What separated Enrique and Lance was how they managed their time. Lance was jogging from door to door and cutting across yards, whereas Enrique was methodically walking up and down driveways and across sidewalks.
On average, Lance was spending 1 minute less with each contact finding out if they qualified for his time.
Both sales reps sold an account during my time with them but Enrique took 10 more minutes completing the service agreement. During his sale there were times of awkward silence as well as time wasted performing unnecessary inspections. Lance, on the other hand, kept the conversation moving, efficiently completed the service agreement and effectively solidified the sale.
The time differences in these examples may seem insignificant, however, if viewed over the course of a 16-week summer, the amount of time earned is colossal!
Saving 20 seconds between each door knocked saves 33 minutes a day if 100 doors are knocked. In 96 days (16 weeks), that’s nearly 53 hours earned!
The extra 60 seconds saved when determining if a potential customer qualifies for your time equates to 50 minutes a day if 50 people are spoken to. That’s 80 hours earned in 16 weeks!
And the 10 minutes saved per sale…that equates to earning nearly 17 extra hours for a sales rep that sales 100 accounts.
Adding all of this together is an additional 150 hours of production or nearly 19 more days (for an 8 hour work day) earned over the course of a 16-week summer!
These 3 time-earning techniques just scratch the surface of the various time earning methods that door-to-door sales reps can incorporate into their daily routines. Time can be earned by knocking doors during inclement weather, setting return appointments after dark instead of during primetime, limiting lunch and/or dinner breaks to 30 minutes, and ensuring that at least 1 person is being spoken to for every 3 doors knocked.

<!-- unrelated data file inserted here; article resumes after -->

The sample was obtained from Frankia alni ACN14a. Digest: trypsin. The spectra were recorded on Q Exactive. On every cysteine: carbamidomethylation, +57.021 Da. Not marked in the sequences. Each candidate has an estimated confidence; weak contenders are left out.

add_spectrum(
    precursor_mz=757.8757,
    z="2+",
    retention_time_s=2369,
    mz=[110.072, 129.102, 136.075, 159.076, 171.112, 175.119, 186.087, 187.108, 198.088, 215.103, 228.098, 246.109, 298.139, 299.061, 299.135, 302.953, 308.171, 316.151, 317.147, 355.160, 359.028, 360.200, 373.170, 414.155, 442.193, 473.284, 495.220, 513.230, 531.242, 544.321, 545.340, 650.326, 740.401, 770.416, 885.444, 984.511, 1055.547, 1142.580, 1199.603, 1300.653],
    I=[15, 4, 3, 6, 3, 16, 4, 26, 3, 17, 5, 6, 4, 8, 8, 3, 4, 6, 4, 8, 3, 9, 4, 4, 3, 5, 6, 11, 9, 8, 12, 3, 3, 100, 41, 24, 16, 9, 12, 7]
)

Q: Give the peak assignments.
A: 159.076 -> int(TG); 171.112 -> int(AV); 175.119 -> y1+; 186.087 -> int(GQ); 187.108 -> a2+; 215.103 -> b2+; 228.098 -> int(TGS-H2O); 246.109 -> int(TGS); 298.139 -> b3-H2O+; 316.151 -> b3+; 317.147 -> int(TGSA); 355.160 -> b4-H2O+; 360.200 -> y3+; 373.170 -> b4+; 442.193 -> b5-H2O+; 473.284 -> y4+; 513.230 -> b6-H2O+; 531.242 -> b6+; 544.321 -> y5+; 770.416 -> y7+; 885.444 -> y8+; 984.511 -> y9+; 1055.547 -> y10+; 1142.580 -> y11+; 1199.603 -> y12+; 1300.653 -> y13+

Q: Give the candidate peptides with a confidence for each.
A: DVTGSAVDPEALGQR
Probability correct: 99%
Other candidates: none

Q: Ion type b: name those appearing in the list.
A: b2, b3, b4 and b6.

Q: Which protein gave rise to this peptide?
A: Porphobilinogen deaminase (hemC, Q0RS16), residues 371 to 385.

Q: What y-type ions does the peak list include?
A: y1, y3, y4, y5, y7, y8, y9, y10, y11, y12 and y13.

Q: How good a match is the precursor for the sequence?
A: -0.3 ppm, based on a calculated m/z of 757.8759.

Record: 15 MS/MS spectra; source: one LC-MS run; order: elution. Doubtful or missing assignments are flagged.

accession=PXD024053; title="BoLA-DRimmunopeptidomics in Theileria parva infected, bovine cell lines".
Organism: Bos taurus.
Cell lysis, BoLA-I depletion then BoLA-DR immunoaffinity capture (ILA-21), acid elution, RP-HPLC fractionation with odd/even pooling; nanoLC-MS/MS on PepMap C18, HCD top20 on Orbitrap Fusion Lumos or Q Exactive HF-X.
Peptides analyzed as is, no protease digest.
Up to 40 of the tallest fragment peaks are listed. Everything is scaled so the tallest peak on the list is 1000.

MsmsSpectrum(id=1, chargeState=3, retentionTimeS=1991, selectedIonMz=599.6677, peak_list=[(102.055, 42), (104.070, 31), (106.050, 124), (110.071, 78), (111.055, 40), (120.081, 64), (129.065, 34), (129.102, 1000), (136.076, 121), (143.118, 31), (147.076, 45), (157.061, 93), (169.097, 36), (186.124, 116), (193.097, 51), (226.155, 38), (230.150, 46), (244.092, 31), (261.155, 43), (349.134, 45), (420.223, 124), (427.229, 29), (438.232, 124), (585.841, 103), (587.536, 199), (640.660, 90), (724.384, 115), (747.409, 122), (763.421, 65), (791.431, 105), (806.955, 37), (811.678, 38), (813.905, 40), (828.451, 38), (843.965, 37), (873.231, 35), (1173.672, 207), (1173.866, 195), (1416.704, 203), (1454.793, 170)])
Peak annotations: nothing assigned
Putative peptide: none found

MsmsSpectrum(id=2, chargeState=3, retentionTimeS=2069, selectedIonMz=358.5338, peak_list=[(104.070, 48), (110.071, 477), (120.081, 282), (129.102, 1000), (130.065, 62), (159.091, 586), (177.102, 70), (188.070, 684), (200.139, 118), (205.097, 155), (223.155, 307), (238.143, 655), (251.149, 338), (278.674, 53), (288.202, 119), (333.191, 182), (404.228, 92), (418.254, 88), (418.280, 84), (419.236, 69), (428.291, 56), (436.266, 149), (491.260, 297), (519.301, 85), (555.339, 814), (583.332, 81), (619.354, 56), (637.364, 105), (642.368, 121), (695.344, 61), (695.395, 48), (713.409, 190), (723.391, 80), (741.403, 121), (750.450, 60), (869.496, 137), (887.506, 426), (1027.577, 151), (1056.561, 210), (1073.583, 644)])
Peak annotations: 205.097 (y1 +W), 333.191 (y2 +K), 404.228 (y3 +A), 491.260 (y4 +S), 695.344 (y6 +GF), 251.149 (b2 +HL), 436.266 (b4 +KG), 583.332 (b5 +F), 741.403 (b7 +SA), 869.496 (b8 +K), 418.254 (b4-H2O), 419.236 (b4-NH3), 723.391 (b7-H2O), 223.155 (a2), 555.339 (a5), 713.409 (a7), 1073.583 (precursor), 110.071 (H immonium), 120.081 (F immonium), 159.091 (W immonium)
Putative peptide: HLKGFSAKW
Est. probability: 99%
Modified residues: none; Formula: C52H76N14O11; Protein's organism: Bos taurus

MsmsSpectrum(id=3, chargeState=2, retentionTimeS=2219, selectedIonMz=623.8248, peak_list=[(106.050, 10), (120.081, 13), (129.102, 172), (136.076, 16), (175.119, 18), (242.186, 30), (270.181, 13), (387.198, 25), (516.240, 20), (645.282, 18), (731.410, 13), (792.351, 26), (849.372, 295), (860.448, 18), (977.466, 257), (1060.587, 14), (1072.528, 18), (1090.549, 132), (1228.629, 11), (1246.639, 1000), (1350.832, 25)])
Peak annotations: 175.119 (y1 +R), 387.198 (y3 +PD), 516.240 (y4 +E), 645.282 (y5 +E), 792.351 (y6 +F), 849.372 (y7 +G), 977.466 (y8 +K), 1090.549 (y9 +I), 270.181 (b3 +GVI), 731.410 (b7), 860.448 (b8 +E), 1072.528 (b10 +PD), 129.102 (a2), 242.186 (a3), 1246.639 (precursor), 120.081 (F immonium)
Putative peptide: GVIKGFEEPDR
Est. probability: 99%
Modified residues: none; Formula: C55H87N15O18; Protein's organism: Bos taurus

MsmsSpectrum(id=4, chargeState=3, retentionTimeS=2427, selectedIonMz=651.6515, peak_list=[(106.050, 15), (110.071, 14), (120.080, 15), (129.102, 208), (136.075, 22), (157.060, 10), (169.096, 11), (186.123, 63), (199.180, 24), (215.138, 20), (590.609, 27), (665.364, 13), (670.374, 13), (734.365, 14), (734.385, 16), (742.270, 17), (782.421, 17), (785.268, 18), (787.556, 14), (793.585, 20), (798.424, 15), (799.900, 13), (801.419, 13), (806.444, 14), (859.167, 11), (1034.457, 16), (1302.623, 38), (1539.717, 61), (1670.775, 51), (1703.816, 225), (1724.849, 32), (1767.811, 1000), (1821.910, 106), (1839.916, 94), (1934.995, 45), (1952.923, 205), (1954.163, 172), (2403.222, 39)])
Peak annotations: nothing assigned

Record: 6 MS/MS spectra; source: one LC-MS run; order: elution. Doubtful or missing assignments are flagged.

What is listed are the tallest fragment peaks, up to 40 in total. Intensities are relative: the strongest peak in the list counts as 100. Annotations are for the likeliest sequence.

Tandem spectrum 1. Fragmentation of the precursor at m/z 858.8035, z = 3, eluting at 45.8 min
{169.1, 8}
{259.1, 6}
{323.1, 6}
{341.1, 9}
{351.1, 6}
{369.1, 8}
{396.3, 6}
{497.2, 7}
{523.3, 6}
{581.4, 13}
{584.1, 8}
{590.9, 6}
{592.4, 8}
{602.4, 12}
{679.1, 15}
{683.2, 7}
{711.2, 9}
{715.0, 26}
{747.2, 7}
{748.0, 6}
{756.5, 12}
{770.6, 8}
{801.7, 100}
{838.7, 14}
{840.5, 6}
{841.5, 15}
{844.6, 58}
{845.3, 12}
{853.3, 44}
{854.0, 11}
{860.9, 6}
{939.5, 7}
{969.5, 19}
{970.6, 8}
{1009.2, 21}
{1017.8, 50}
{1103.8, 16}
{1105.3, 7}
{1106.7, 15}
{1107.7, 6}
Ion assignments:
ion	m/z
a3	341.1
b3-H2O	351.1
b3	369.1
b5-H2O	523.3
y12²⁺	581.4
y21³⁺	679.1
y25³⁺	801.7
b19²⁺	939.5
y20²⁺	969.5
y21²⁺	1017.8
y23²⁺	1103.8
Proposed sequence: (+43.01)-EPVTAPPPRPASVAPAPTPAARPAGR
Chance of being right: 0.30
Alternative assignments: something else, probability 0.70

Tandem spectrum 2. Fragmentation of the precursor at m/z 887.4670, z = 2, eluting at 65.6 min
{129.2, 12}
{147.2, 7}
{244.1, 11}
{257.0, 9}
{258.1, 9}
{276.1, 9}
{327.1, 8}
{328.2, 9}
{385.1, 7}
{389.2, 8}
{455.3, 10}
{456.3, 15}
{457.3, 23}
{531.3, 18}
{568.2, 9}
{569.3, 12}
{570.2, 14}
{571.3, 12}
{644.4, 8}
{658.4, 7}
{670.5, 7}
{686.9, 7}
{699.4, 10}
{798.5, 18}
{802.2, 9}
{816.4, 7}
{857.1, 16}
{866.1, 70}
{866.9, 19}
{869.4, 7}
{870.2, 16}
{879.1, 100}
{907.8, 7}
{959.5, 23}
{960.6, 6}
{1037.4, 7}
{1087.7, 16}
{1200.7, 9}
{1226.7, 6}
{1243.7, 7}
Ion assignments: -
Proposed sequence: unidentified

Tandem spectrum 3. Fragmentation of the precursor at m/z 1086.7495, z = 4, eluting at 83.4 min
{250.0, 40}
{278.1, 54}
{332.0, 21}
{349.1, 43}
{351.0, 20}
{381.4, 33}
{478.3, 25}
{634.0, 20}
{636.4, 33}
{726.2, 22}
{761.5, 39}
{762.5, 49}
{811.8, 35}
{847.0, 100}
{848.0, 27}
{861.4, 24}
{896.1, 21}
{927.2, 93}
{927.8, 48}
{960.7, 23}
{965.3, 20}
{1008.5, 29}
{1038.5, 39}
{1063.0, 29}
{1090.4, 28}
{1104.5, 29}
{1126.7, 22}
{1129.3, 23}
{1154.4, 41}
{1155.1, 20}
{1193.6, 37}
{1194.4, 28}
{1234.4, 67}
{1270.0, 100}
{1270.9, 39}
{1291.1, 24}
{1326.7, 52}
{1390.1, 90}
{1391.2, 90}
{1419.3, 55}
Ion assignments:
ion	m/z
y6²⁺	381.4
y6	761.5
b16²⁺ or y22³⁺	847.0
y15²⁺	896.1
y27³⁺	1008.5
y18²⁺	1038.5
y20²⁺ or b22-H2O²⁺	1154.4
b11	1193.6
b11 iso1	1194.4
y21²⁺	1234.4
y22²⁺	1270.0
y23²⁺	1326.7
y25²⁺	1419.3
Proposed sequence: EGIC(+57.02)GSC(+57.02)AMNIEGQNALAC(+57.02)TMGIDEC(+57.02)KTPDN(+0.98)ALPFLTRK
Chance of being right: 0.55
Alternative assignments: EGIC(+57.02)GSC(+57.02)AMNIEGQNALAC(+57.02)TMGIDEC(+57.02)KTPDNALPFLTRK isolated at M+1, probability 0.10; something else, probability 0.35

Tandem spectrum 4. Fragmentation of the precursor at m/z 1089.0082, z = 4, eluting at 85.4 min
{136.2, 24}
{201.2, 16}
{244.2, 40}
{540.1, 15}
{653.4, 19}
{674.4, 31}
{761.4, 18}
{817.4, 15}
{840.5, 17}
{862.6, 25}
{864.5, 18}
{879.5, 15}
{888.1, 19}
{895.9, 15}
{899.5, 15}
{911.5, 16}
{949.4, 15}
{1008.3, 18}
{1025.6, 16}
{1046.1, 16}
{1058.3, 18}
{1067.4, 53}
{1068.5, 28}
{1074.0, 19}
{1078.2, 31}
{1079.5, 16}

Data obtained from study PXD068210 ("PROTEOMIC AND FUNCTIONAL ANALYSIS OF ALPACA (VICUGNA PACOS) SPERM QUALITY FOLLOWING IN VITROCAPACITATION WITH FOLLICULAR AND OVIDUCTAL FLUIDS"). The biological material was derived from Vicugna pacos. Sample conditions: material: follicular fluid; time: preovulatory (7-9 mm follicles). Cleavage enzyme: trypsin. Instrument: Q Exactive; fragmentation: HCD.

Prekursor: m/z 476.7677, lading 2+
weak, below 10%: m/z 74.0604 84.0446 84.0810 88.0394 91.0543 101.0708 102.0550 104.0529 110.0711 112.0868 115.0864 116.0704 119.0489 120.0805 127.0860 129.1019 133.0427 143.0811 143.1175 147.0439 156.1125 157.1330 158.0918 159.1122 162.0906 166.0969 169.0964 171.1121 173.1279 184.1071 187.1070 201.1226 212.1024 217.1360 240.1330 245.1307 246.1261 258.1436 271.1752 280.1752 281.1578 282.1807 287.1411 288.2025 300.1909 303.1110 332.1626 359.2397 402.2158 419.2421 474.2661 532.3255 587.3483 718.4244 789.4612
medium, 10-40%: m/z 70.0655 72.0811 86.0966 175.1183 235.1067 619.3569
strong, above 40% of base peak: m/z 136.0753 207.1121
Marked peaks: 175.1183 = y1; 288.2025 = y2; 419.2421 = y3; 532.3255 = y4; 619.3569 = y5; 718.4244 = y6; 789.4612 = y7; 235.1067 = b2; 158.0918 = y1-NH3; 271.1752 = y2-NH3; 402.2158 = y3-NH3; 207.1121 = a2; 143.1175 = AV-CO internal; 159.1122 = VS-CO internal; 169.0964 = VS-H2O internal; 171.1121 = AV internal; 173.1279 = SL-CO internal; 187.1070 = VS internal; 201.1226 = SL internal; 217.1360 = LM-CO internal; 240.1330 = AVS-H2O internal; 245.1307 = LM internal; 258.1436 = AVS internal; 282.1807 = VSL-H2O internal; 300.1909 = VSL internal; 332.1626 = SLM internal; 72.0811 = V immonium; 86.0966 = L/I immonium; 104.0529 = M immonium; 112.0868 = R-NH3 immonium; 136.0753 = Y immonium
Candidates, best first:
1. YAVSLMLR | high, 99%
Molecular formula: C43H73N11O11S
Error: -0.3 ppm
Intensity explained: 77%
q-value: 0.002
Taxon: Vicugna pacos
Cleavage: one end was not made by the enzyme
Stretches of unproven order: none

Door-to-door sales is in large part a numbers game…talk to more people, make more sales. Earning time gives sales reps the opportunity to speak to more potential customers and as a product of this, more sales will be made.
I believe the Enrique’s of the world can produce just as many sales as the Lance’s if they learn how to earn time instead of burn it. In a sense, an increase in production isn’t always about what is being said, but it’s about how many potential customers it’s being said to.
As an aspiring broadcaster I had the opportunity to conduct a post-game interview with Ray Allen following one of his NBA basketball games. At the time, both of us had a lot more hair but a lot less experience in our professions. Ray was in his 4th year as a professional basketball player and I was getting ready to begin my 3rd year as a door-to-door salesman.
My interview couldn’t have went any better. Ray was a true professional throughout and even took time to ask me a few questions about my professional goals and aspirations. I’ve been a huge fan of Ray’s ever since this experience.